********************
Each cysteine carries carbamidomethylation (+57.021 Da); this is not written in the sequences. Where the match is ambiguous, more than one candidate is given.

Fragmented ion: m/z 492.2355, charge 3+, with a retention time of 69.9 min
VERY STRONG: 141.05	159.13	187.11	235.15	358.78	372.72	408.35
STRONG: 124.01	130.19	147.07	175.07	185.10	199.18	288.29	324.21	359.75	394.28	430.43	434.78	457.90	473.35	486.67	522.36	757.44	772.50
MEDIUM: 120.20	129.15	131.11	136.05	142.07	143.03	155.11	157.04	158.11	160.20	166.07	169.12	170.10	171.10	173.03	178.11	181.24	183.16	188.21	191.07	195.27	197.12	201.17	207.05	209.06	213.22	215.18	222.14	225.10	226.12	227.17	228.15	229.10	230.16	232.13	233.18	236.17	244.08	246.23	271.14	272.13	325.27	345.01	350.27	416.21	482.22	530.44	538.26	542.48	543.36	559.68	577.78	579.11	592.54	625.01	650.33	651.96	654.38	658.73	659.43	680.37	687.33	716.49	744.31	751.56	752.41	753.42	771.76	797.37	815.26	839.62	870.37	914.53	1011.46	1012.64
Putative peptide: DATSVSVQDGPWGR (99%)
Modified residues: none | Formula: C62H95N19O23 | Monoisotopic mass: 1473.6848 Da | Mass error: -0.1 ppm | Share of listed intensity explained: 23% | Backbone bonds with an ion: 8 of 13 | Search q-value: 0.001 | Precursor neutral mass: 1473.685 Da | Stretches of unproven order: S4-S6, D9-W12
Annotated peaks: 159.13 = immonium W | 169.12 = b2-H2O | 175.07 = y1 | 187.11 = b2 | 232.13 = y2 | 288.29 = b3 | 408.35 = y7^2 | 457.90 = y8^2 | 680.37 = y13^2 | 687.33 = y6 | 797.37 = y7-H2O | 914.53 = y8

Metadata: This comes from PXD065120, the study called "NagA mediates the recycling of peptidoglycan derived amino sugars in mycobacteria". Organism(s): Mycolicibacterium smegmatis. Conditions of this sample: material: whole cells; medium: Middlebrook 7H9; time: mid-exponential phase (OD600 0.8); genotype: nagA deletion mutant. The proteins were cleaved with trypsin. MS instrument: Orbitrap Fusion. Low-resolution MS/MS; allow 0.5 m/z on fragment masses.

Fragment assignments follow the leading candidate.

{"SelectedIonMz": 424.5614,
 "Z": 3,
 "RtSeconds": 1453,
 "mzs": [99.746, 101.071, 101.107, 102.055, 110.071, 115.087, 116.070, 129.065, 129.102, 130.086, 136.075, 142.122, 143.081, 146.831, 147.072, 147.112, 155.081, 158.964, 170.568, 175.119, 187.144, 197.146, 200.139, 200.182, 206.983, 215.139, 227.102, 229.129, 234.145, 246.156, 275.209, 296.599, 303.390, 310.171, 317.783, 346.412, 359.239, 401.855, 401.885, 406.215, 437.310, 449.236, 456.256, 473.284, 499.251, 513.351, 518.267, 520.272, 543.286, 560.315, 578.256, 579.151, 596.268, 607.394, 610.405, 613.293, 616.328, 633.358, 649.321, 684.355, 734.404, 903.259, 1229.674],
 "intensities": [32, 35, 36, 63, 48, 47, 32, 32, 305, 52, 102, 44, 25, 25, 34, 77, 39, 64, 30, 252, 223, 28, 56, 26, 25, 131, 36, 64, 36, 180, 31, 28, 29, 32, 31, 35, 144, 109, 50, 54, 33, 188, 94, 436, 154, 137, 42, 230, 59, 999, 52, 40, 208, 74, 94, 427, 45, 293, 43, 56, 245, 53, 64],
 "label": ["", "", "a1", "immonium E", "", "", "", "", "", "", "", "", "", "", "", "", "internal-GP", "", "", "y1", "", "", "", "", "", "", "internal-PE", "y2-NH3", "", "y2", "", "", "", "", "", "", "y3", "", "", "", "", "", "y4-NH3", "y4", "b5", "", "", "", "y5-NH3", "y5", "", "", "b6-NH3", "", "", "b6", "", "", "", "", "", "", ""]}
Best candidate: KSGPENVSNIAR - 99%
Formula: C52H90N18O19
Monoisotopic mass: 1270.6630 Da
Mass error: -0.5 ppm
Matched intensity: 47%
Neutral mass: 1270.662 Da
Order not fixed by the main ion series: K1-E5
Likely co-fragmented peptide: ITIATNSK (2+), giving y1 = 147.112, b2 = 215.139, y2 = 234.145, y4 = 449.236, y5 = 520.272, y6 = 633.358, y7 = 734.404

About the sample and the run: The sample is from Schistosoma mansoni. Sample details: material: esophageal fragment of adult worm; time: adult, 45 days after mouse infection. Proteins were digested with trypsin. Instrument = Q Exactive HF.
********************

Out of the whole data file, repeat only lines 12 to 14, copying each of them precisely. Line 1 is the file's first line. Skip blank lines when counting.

 "Z": 3,
 "RtSeconds": 1453,
 "mzs": [99.746, 101.071, 101.107, 102.055, 110.071, 115.087, 116.070, 129.065, 129.102, 130.086, 136.075, 142.122, 143.081, 146.831, 147.072, 147.112, 155.081, 158.964, 170.568, 175.119, 187.144, 197.146, 200.139, 200.182, 206.983, 215.139, 227.102, 229.129, 234.145, 246.156, 275.209, 296.599, 303.390, 310.171, 317.783, 346.412, 359.239, 401.855, 401.885, 406.215, 437.310, 449.236, 456.256, 473.284, 499.251, 513.351, 518.267, 520.272, 543.286, 560.315, 578.256, 579.151, 596.268, 607.394, 610.405, 613.293, 616.328, 633.358, 649.321, 684.355, 734.404, 903.259, 1229.674],